Outside-in or inside–out? The conflicted discourse of Stanislavsky in Australia and Aotearoa New Zealand: Part one
Taylor & Francis
Western Australian Academy of Performing Arts (WAAPA)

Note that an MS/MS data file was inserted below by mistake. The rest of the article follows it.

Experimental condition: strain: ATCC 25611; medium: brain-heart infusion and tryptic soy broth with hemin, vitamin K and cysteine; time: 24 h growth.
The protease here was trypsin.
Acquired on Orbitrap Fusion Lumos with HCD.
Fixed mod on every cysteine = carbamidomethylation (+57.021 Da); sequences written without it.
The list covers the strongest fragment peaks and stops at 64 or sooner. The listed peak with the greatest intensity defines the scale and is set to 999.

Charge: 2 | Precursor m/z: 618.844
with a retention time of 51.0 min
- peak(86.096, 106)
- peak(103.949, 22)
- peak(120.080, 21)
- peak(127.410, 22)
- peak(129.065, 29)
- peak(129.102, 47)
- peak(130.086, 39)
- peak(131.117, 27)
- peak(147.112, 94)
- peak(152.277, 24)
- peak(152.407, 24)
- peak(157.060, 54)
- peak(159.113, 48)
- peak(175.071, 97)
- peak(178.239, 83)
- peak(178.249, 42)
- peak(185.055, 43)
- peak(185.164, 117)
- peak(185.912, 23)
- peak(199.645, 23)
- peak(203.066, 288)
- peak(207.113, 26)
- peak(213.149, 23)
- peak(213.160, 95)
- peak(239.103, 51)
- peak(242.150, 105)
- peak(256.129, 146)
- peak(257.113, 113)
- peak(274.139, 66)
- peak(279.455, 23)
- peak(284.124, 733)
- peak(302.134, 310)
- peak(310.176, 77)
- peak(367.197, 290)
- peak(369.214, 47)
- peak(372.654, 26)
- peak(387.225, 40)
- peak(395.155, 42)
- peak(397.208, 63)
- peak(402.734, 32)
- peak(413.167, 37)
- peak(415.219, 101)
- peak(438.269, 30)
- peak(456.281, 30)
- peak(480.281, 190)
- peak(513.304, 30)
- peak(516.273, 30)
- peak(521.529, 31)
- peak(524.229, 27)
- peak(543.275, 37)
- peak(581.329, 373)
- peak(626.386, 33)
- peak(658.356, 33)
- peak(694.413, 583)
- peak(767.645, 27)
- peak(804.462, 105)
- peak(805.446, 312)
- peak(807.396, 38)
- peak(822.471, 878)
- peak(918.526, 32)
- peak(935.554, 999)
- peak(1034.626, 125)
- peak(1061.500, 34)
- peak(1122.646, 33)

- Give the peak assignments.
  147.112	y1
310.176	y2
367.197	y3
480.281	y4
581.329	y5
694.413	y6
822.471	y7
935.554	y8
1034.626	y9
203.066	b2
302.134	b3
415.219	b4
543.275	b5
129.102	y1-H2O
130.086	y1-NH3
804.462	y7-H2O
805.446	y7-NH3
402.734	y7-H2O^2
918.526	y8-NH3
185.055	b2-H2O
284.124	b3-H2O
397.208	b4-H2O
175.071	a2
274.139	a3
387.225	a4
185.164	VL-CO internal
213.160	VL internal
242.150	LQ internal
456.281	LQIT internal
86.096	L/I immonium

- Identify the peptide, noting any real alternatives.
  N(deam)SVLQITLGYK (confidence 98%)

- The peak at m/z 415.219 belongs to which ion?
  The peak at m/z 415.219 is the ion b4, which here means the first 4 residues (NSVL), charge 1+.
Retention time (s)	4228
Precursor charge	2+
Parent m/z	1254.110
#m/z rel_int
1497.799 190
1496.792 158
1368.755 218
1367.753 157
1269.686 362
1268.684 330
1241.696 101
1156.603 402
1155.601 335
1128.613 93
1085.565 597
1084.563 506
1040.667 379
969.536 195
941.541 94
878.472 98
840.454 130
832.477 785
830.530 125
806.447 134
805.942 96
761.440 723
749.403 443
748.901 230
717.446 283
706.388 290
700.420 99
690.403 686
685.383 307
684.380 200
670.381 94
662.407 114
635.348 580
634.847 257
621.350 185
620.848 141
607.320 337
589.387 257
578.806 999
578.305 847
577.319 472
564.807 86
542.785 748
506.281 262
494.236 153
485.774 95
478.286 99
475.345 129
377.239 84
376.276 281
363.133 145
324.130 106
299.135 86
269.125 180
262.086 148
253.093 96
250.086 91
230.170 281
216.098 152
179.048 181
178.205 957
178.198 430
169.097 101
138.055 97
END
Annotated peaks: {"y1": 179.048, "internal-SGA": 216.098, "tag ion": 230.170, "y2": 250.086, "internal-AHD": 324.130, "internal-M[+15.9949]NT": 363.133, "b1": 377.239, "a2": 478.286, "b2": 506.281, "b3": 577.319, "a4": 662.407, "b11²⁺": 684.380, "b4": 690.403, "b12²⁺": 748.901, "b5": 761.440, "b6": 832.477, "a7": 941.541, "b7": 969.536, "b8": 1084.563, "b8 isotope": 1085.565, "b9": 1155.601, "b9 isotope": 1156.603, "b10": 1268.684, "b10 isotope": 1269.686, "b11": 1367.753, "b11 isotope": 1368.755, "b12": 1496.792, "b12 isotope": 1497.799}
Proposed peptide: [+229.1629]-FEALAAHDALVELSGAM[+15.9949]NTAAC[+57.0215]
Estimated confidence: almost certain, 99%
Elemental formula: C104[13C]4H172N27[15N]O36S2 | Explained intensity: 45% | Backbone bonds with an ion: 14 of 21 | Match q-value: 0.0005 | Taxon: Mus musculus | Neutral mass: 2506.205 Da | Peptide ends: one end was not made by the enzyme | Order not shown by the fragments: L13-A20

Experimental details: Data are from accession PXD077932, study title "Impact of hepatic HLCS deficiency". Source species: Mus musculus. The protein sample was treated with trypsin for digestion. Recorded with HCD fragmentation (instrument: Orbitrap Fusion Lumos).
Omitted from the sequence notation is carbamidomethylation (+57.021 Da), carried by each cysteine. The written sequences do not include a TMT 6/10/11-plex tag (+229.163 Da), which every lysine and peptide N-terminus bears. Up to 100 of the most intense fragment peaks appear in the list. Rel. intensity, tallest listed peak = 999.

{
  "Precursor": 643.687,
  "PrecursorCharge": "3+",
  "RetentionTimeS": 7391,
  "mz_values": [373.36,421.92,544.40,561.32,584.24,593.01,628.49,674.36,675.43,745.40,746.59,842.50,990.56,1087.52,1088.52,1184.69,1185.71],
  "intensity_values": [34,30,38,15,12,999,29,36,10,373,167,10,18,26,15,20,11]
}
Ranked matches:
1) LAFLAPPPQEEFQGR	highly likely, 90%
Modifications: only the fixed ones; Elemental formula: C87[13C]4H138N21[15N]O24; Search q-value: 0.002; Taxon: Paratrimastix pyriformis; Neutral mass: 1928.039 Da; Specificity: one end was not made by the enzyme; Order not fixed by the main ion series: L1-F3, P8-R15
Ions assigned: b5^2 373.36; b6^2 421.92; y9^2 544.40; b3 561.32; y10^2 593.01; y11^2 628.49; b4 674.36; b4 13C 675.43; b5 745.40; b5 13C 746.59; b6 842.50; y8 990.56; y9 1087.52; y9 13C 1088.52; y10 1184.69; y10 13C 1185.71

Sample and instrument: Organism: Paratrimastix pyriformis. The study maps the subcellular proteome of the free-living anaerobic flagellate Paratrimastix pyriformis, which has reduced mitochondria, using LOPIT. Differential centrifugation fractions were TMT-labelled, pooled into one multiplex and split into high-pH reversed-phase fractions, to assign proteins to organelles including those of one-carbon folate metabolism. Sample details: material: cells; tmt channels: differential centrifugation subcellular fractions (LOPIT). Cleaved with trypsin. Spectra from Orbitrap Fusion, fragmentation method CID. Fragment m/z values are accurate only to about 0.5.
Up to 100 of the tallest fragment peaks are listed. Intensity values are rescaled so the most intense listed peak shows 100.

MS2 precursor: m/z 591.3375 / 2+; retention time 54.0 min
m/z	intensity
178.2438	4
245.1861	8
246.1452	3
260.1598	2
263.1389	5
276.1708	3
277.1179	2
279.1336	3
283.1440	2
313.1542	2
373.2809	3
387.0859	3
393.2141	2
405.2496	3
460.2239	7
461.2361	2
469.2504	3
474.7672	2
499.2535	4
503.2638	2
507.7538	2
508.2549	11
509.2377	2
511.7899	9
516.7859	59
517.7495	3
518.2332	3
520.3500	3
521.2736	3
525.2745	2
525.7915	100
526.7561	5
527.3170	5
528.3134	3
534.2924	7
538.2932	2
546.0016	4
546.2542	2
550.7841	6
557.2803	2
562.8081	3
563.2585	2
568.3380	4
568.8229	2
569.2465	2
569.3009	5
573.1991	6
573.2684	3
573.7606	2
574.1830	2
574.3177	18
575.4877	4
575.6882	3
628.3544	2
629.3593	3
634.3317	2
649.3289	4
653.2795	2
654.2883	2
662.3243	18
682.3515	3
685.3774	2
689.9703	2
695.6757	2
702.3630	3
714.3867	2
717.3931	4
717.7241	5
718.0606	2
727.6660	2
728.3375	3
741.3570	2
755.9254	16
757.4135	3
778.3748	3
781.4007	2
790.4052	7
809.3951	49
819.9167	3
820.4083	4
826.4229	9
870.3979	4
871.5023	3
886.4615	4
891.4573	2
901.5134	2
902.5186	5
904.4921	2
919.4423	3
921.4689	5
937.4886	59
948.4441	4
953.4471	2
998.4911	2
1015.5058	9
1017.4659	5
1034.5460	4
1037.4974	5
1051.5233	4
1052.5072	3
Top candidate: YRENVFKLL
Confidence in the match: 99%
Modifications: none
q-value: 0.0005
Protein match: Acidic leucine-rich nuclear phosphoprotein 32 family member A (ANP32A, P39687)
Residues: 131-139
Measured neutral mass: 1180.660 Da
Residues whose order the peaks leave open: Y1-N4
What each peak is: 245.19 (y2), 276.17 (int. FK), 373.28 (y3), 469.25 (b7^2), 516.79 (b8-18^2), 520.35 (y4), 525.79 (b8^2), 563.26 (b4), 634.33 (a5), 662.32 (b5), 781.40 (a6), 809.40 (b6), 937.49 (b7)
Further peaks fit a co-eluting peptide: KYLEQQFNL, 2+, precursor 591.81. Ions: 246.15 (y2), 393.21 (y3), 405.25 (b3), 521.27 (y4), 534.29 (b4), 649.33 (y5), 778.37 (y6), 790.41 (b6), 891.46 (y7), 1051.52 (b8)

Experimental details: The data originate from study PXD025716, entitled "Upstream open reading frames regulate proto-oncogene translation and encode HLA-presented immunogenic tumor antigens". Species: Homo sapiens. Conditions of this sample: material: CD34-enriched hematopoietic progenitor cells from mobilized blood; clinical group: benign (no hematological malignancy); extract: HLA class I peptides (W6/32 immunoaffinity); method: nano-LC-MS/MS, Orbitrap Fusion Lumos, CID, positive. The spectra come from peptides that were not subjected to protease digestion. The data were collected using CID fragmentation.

This is the first of a pair of articles examining the discourse in Australia and Aotearoa New Zealand regarding Stanislavsky. Moving from a brief description of my own encounter with Stanislavsky in student and fringe theatre of 1990s Melbourne, I provide a series of descriptive snapshots gathered through an informal survey of how Stanislavsky is invoked in teaching and practice in the region. I conclude that although theatre and training have evolved over the last forty years, the symbolic capital associated with Stanislavskian realism remains relatively unchanged. Ian Maxwell’s contention that Australasian practitioners are “bowerbirds” who scavenge detritus to adorn idiosyncratic theatrical assemblages holds true. One clear irony emerges, namely that although Stanislavsky considered his focus to be the practice of acting, his methods are most often taught as an aid in analysing written playscripts–perpetuating a distinction between historical “outside in” psychological approaches, versus allegedly more innovative “inside out” methods. Stanislavskian concepts are, in essence both remembered and forgotten when navigating acting in the region today. These tensions within Stanislavskian discourse complicate his reputation even as his link with realist dramaturgy ensures his relevance. The rhetorical, ideological and political implications of these associations are further developed in the second article to follow.